After seeing the chart on of Bloom's Taxonomy on bloomsapps, I thought I could make a more thorough table. I like the headings that were used in the chart. Creating
(Updated 10/2013) It is Benjamin Bloom's belief that the entry point to learning is the acquisition of knowledge. He postulates that a solid foundation of terms, facts, theories, and skills is the educational base that will allow the mind to evaluate information effectively and inspire innovation. Our schools' emphasis on and devotion to standards-based instruction and high-stakes testing reflects a desire for students to become proficient at memorizing terms, and facts as well as and mastering various sets of skills. Yet, we live in an age of "too much information" where facts are readily available on the mobile devices carried in our pockets. K-5 iPad Apps for Remembering: Part One of Bloom's Revised Taxonomy
K-5 iPad Apps for Understanding: Part Two of Bloom's Revised Taxonomy Benjamin Blooms' second stage, "understanding" occurs when new learning connects to prior knowledge. At this point, students have the ability to make sense of what they have read, viewed, or heard and can explain this understanding clearly and succinctly to others. This particular learning stage balances precariously between communicating understanding and expressing opinion. Here the student demonstrates the ability to identify the main idea, generalize new material, translate verbal content into a visual form, transform abstract concepts into everyday terms, or make predictions. Writing and speaking are the most common way teachers "check for understanding," but mobile technology is helping to break this traditional mold.
K-5 iPad Apps for Applying: Part Three of Bloom's Revised Taxonomy Bloom's Revised Taxonomy breaks each learning stage (remember, understand, apply, analyze, evaluate and create) into four separate levels of knowledge. These levels include the factual, conceptual, procedural, and metacognitive. Together the levels of knowledge are making incremental movements from a factual understanding, to the personal command and realization of the learning process.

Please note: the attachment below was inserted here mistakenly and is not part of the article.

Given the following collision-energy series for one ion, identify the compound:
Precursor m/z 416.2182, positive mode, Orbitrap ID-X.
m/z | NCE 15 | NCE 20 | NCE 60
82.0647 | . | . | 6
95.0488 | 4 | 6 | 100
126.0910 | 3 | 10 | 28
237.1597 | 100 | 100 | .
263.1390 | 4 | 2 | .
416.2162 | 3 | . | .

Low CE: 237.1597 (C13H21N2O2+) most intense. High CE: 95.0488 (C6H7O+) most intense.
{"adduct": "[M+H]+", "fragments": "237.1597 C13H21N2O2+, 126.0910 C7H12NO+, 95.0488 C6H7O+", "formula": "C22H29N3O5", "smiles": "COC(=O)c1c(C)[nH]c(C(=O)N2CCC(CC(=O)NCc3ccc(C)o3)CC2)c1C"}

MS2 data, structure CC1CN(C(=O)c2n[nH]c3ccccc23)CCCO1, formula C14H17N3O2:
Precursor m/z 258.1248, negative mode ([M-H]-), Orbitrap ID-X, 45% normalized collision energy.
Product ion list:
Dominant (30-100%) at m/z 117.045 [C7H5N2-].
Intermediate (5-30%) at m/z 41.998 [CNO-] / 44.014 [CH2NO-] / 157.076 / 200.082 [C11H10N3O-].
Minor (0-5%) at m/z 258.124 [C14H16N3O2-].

K-5 iPad Apps for Analyzing: Part Four of Bloom's Revised Taxonomy We are all born with a natural curiosity that relies on our ability to analyze. It is how we initially learn to understand and make sense of our world. When Benjamin Bloom writes about the fourth learning stage, analysis, he primarily refers to our ability to analyze written content. But his statements have far greater implications. Every day, a barrage of information enters into the lives of our students through the Internet.
K-5 iPad Apps for Evaluating Evaluation: Part Five of Bloom's Revised Taxonomy "Only those evaluations which are or can be made with distinct criteria in mind can be considered"1. A student can set their own evaluation criteria or use standards given to them. In order for students to exercise this thinking, skill they need have command of strategies that help them set criteria and implement evaluation procedures. Several apps are useful for developing evaluative thinking or aide the evaluation process. Judgments in Terms of Internal Evidence: Checking
K-5 iPad Apps to Evaluate Creating: Part Six of Bloom's Revised Taxonomy In 1948, the Swiss inventor George de Mestral returned from a hike with his dog covered in burs. After examining how nature designed these clinging bristles under a microscope, it dawned on him that a similar structure could function as a clothing fastener. The synthesis of his thoughts and prior experiences gave birth to the invention of Velcro. The process George de Mestral used to arrive at a novel solution for fastening a future generation's sneakers is exactly how Bloom defines synthesis.